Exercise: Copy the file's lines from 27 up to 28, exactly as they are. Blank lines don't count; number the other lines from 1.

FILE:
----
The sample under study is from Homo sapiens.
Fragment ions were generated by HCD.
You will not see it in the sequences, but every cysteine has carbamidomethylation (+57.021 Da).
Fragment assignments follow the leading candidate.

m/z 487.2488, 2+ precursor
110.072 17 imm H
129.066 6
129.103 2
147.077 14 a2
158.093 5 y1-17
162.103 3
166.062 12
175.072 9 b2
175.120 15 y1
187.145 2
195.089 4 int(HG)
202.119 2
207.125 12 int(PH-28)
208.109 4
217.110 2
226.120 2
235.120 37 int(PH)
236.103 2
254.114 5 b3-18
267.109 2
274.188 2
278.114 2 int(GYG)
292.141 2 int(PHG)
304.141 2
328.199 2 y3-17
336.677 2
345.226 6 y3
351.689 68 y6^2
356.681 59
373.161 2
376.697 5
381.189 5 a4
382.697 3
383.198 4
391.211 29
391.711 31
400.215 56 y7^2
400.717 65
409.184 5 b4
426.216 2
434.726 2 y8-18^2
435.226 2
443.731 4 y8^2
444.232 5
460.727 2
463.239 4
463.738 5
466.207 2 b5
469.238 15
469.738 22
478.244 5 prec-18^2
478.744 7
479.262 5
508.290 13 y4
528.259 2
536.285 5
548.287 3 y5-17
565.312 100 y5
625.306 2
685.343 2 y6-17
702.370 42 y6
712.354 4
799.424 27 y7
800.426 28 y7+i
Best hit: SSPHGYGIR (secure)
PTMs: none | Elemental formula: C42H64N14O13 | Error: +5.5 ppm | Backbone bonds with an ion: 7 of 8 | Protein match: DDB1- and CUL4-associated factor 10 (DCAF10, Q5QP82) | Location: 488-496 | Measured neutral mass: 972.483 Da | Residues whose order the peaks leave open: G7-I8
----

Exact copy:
278.114 2 int(GYG)
292.141 2 int(PHG)